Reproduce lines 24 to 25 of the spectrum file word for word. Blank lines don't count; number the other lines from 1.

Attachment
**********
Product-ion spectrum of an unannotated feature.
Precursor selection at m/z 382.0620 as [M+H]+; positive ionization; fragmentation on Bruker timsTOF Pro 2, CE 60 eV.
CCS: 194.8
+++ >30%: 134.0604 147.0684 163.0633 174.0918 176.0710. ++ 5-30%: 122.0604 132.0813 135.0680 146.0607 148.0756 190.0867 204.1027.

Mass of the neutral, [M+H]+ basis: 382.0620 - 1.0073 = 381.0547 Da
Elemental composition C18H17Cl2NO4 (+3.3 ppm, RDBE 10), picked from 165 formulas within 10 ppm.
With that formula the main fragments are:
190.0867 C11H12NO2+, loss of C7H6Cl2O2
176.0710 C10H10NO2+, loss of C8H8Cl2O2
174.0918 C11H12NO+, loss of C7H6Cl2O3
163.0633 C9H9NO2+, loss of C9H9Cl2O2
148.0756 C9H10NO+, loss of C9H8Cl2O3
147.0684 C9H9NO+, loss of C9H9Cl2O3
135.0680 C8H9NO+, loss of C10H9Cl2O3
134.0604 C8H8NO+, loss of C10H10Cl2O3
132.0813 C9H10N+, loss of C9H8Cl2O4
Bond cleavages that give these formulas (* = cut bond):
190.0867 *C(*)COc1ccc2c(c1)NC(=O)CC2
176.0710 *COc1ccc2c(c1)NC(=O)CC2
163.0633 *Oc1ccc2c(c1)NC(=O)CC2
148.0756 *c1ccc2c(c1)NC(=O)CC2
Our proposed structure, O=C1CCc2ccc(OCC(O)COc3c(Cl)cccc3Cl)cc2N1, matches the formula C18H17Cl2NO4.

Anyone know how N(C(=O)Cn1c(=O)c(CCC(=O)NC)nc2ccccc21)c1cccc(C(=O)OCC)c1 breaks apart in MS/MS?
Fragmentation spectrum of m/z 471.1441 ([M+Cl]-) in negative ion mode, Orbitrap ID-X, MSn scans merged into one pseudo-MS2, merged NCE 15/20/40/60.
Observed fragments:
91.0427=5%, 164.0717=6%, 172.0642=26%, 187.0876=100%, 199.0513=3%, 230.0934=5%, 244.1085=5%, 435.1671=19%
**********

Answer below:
Fragmentation spectrum of m/z 471.1441 ([M+Cl]-) in negative ion mode, Orbitrap ID-X, MSn scans merged into one pseudo-MS2, merged NCE 15/20/40/60.
Observed fragments: